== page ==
Record History

On June 1, 1885 a special federal census of Colorado was taken. The 1885 census included four general schedules: population, agriculture, manufactures, and mortality. These schedules are organized alphabetically by county and thereunder by the number assigned to each type of schedule. Within each type of schedule the records are arranged by enumeration district.

Population Schedule

The 1885 population schedule resembles a typical census schedule and can provide valuable information that can be used to fill the gap caused by the loss of the 1890 federal census in the 1921 Department of Commerce fire.

Mortality Schedule

The 1885 mortality schedule enumerated all individuals who died between June 1, 1884, and May 31, 1885. This schedule was to include individuals who died within the district, even if they had no family in the district, and individuals who died outside the district but had family within the district.

Counties Included in This Census

Araphoe, Archuleta, Bent Boulder, Chaffee, Clear Creek, Conejos, Costilla, Custer, Delta, Dolores, Eagle, Elbert, El Paso, Gilpin, Grand, Gunnison, Hinsdale, Huerfano, Jefferson, Lake, La Plata, Larimer, Las Amimas, Mesa, Montrose, Ouray, Park, Pitkin, Pueblo, Rio Grande, Routt, Saguache, San Juan, San Miguel, Summit, Weld

Why the Record Was Created

The census was compiled to obtain a count of the population of the state to determine how many representatives the state would send to Congress.

Record Reliability

The information is generally reliable. However use the information with some caution, since the information may have been given to a census taker by any member of the family or by a neighbor. Some information may have been incorrect or deliberately falsified.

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Contributions to This Article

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Citing FamilySearch Historical Collections

When you copy information from a record, you should list where you found the information. This will help you or others to find the record again. It is also good to keep track of records where you did not find information, including the names of the people you looked for in the records.

A suggested format for keeping track of records that you have searched is found in the wiki article Help:How to Cite FamilySearch Collections.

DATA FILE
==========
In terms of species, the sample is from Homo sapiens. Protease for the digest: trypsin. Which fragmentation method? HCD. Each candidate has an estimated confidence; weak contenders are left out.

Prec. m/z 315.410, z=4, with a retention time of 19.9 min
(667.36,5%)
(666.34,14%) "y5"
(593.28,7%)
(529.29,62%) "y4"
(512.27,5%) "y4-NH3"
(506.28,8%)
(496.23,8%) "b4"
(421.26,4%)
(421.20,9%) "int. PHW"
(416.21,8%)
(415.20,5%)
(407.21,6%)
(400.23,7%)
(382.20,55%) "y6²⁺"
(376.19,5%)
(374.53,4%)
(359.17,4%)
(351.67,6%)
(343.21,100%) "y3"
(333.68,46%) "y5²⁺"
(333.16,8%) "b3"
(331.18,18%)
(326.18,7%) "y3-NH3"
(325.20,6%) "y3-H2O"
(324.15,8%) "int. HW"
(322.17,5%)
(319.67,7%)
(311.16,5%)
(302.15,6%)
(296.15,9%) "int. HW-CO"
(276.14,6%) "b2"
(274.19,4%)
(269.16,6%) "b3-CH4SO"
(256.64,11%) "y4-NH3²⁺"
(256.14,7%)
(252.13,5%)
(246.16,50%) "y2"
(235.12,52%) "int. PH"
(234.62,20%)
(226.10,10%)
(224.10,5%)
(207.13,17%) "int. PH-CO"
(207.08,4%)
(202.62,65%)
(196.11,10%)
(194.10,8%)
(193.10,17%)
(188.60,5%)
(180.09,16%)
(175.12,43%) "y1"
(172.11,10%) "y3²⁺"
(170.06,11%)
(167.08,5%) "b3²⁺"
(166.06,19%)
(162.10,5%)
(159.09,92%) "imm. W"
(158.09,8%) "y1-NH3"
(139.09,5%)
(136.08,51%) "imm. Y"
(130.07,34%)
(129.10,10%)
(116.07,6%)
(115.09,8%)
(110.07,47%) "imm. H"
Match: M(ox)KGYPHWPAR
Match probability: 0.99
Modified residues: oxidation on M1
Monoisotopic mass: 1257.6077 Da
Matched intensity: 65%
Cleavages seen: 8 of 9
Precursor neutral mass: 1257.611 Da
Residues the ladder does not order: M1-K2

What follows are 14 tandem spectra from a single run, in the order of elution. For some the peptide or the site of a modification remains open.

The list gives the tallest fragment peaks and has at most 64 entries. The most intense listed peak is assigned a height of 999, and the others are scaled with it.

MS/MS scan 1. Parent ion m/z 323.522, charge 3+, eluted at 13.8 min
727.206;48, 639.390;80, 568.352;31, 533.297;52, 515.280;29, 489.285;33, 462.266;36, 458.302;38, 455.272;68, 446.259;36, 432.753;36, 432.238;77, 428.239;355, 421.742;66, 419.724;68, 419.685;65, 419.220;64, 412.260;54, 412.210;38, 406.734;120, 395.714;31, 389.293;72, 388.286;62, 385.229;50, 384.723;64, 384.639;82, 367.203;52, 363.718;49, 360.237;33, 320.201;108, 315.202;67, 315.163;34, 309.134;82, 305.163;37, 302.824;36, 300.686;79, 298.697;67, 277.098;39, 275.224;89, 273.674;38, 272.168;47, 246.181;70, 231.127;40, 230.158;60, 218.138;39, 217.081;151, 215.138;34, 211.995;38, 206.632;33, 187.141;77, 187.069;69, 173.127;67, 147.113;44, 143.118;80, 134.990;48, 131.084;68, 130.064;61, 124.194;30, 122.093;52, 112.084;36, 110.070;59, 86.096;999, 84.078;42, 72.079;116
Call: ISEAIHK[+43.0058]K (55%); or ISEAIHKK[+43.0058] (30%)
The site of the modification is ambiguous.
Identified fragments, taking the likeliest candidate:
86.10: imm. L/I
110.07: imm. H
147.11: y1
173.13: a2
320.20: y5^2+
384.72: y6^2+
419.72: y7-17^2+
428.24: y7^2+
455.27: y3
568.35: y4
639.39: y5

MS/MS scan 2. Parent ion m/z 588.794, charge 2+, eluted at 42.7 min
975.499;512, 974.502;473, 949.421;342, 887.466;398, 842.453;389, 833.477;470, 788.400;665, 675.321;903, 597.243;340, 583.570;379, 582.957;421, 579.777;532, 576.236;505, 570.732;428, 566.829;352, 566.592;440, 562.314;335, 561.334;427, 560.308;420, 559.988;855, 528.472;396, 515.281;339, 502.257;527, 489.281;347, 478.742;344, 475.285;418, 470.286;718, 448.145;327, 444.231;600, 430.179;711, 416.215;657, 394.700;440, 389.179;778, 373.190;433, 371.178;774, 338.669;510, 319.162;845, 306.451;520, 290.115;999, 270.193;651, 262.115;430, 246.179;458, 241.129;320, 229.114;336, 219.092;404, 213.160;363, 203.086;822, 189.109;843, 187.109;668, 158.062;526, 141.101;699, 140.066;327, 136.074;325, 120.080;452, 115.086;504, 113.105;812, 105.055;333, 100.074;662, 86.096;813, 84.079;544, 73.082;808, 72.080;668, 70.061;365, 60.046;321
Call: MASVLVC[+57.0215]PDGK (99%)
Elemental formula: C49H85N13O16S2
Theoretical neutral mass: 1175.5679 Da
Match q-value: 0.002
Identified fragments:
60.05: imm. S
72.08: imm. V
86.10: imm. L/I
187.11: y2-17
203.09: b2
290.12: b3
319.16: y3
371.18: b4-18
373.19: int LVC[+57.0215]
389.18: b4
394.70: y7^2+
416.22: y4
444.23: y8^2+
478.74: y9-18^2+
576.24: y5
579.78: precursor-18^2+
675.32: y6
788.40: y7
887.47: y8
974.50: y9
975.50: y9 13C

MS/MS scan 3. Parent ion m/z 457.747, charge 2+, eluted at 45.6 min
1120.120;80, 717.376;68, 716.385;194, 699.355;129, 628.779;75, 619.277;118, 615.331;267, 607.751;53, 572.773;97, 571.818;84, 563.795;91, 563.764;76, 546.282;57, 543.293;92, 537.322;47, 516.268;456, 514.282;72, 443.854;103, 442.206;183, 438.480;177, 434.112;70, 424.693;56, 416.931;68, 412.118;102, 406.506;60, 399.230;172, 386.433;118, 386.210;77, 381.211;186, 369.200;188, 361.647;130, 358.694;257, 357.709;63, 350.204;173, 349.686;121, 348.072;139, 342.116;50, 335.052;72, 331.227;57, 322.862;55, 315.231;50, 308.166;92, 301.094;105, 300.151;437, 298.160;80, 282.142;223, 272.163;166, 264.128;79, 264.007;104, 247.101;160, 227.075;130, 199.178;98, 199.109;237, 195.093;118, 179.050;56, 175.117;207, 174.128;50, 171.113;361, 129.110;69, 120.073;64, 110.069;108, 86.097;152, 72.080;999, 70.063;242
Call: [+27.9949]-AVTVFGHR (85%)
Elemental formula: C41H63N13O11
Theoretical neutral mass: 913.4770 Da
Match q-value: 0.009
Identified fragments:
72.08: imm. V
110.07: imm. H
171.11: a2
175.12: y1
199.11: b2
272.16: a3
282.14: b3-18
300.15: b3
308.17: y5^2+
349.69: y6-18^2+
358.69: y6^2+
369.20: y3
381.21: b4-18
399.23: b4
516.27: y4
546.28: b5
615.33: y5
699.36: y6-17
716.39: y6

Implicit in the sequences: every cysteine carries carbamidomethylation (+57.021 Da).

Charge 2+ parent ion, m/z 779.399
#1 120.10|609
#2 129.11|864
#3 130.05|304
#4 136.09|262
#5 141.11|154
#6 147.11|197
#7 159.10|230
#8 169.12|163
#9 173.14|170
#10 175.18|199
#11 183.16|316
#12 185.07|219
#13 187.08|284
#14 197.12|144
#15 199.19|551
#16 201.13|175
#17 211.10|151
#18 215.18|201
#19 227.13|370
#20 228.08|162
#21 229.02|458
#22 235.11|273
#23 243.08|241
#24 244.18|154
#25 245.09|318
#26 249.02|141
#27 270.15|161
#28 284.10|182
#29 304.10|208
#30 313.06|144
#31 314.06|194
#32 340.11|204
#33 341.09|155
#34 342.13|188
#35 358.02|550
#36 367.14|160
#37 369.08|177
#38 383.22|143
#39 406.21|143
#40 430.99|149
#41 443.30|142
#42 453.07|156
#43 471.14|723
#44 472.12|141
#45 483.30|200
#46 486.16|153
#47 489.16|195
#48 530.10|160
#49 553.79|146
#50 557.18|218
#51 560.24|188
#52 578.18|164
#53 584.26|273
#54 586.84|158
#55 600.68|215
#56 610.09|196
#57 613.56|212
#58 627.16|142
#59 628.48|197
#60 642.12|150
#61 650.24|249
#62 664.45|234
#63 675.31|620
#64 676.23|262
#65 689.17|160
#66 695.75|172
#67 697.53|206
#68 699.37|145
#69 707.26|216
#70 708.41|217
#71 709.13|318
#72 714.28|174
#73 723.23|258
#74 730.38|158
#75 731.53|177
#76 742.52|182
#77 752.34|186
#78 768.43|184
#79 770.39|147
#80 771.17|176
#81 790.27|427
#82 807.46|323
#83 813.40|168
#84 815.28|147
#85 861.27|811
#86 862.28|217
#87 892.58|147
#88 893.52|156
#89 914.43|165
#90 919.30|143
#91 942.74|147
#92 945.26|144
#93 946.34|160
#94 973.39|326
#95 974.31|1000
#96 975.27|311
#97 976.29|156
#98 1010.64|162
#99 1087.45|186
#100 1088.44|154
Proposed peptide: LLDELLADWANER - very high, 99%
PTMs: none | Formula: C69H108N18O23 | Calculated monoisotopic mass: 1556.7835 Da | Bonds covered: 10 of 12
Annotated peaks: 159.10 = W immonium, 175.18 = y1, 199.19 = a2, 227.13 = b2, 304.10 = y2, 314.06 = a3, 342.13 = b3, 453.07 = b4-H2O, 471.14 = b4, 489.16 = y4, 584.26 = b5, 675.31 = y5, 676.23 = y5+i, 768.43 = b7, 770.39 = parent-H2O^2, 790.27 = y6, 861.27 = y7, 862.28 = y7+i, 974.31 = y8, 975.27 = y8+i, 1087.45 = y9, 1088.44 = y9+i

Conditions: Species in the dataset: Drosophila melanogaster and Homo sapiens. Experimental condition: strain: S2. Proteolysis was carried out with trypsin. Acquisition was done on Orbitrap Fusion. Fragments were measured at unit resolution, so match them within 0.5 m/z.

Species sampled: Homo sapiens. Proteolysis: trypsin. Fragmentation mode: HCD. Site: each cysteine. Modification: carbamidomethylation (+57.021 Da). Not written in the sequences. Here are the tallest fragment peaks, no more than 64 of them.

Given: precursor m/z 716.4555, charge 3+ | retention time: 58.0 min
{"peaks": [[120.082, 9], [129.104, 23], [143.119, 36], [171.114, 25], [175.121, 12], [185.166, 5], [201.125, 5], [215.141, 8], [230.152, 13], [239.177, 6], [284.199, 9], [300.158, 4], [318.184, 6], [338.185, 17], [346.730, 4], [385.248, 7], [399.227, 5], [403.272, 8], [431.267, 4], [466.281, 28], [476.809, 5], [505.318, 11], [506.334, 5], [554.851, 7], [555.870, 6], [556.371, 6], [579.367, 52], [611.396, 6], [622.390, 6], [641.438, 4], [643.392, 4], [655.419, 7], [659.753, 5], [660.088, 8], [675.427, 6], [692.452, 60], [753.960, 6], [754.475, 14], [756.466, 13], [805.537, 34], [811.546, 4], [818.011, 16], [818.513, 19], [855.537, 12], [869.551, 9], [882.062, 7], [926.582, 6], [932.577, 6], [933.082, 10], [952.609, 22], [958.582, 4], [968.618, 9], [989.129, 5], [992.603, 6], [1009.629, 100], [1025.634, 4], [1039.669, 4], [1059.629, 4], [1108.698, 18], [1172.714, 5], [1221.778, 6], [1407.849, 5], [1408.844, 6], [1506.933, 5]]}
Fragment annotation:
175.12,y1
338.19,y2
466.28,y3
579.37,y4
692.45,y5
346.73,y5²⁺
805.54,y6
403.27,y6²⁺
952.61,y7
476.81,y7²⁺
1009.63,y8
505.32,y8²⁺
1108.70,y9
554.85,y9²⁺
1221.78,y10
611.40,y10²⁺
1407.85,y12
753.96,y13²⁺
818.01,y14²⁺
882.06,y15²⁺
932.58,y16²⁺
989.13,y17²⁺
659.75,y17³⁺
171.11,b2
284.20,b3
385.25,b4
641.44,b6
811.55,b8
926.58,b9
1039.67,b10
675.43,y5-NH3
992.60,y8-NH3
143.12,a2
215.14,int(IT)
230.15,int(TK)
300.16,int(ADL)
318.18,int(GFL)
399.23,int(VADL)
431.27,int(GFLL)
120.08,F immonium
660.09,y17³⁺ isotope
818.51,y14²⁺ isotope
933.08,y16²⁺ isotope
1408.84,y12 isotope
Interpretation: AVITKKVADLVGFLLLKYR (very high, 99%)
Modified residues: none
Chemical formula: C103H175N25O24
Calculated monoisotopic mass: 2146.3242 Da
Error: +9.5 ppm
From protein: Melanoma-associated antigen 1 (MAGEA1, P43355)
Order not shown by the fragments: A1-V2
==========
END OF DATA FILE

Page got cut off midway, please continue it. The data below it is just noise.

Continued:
Example of a Source Citation for a Record Found in This Collection

Use the following template when creating a citation for your findings. Replace the brackets and information within the brackets with the appropriate information from your record.

Citation Template

[[FamilySearch Collection title]],” database and digital images, FamilySearch (https://www.familysearch.org: [[Publication date]]), [[Principal name]], [[Birth year]]; from [[Original Collection Title]], vol. [[Add volume number]], p. [[Page number]], no. [[Line number]], [[Archive name]], [[Archive location]]; FHL microfilm [[GS number of the record]].

Example

"Colorado Census, 1885." index and images, FamilySearch (https://www.familysearch.org): accessed March 18, 2011. entry for George Lewis, age 28; citing Census Records Mesa, 1, Populated, Image 7; National Archives and Records Administration, District of Columbia.

Citation for This Collection

The following citation refers to the original source of the data and images published on FamilySearch.org Historical Records. It may include the author, custodian, publisher, and archive for the original records.

Colorado State Census, 1885, images, FamilySearch; (http://familysearch.org); from National Archives and Records Administration, District of Columbia. FHL microfilm, 8 rolls. Family History Library, Salt Lake City, Utah.

Information about creating source citations for FamilySearch Historical Collections is listed in the wiki article Help:How to Create Source Citations For FamilySearch Historical Records Collections.